Key executives from the financial services industry yesterday opposed any moratorium on the mergers of banks and nonbank companies.
"That horse is long since out of the barn," Walter Wriston, chairman of Citicorp, told the Senate Banking Committee. "To freeze this picture is, in effect, to allocate markets to those companies shrewd or lucky enough to be first off the mark."
Wriston and the chief executives of American Express, BankAmerica Corp., Beneficial Corp., Merrill Lynch and Sears Roebuck all argued that a six-month ban on the acquisiton of "nonbank banks" by securities and nonfinancial companies anxious to get into the banking business was essentially unnecessary, unworkable and unfair.
A nonbank bank gives up either making commercial loans or taking deposits to avoid regulation by the Federal Reserve Board.
Robert A. Beck, chairman of Prudential Insurance Co., was the only executive at yesterday's hearing to back the moratorium idea as a way of giving Congress time to do a comprehensive review of the banking implications of the mergers that are taking place.
The moratorium, originally proposed by the comptroller of the currency last April, is backed by the Federal Reserve system. At the request of Fed Chairman Paul A. Volcker, legislation was introduced in both the House and Senate last week to plug the nonbank bank loophole in the Bank Holding Company Act. The bill also would stop banks from getting into unauthorized activities such as selling insurance by buying a state-chartered bank in a state such as South Dakota, which allows banks to offer insurance. American Express Chairman James D. Robinson yesterday referred to this new regulatory game as "rent-a-state."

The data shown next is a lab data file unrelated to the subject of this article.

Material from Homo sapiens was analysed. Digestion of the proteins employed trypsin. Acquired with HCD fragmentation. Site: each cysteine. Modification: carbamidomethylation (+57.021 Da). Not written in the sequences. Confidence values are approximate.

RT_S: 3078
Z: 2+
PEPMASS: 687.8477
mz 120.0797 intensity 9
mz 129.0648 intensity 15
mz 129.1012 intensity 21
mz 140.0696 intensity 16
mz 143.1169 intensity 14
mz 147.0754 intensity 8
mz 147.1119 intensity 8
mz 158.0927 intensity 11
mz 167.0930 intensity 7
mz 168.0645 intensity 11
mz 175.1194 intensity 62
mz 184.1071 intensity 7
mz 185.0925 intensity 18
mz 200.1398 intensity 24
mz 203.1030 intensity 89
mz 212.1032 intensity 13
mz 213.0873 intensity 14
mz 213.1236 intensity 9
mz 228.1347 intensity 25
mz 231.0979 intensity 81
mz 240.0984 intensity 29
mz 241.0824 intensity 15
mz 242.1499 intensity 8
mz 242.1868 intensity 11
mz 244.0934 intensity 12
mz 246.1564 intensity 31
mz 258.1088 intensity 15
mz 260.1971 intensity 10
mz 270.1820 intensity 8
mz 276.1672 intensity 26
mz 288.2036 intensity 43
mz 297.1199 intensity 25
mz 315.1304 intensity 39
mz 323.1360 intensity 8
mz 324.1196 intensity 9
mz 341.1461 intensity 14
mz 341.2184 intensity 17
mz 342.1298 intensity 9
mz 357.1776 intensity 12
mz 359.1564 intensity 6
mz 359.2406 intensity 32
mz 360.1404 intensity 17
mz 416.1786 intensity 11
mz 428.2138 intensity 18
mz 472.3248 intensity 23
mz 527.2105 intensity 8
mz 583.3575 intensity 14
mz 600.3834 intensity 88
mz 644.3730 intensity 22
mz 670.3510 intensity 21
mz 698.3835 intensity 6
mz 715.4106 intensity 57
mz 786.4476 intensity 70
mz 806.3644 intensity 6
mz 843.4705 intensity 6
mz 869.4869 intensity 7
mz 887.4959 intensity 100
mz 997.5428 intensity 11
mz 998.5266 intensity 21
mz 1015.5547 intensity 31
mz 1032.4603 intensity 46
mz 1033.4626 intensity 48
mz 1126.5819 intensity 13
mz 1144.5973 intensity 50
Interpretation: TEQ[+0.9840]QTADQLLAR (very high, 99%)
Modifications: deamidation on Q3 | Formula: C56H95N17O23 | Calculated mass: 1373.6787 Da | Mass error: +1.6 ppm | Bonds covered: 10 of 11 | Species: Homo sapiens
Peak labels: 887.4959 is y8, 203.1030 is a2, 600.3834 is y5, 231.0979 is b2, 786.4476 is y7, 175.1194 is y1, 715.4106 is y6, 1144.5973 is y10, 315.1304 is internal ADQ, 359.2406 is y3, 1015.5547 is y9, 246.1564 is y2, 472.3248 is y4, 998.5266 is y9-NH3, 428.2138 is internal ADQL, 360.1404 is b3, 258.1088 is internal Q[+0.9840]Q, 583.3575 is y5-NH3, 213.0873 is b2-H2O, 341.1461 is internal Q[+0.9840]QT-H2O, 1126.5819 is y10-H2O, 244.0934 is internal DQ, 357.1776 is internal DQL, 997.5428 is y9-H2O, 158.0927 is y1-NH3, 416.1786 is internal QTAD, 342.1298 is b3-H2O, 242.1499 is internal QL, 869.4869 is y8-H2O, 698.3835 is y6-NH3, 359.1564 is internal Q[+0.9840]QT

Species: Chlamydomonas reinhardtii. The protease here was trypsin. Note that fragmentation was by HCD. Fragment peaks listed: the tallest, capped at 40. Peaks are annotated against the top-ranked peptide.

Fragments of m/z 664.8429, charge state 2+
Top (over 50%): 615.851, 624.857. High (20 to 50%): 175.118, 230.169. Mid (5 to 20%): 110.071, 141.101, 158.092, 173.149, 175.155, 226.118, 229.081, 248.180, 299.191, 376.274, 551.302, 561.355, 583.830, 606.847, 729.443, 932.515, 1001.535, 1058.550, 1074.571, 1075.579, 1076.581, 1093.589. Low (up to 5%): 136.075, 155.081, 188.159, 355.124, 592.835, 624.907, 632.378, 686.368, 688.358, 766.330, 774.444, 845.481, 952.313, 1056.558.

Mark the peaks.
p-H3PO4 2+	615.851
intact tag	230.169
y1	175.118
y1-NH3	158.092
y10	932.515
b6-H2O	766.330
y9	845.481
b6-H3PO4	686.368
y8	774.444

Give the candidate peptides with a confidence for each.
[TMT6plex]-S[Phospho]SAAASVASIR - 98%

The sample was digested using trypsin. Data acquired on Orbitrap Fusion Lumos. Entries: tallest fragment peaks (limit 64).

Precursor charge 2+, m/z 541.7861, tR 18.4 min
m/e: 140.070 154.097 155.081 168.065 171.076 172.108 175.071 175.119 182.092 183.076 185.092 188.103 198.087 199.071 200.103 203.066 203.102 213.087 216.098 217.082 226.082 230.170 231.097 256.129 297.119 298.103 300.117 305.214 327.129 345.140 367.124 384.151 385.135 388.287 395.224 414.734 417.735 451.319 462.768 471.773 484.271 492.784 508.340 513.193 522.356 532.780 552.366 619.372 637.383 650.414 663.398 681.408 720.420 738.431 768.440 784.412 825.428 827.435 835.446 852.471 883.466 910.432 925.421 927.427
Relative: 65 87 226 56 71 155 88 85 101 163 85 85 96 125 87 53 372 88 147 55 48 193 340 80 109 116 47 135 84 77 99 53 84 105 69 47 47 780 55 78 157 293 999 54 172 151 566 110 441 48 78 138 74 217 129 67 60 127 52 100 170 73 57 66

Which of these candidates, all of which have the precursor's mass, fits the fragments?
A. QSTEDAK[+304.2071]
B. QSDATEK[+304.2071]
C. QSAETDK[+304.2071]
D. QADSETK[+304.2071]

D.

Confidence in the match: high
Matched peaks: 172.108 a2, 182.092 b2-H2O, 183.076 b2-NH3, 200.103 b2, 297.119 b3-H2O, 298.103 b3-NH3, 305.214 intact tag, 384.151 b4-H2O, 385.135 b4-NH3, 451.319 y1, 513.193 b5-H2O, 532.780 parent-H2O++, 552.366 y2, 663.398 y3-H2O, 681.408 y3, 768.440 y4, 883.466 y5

The legislation furthermore would halt an attempt by the Federal Deposit Insurance Corp. to allow state-chartered banks to underwrite securities through another loophole as well as restricing interstate banking. Forty percent of the states either have passed legislation or begun to consider legislation allowing interstate banking.
The moratorium appears to have little support in either the House or Senate banking committees as a substitute for a permanent solution to the situation.
Meanwhile, the Reagan administration plans to present its own bill for expanded powers through bank holding company subsidiaries to Congress before the Fourth of July recess. The purpose of the bill is to allow banks to undertake additional, riskier lines of business without endangering their soundness. Although academic witnesses testified last week before the committee that it is impossible to isolate a bank from its subsidiaries, the big bankers yesterday gave it their support. It is not clear whether the Treasury and Fed bills will be linked.
At yesterday's hearing, a majority of the industry chiefs backed interstate banking and risk-related federal deposit insurance. Wriston of Citicorp, Edward R. Telling of Sears and Samuel H. Armacost of Bank America Corp. also supported outright repeal of the separation of commercial and investment banking contained in the Glass-Steagall Act, even though it is still a political impossibility.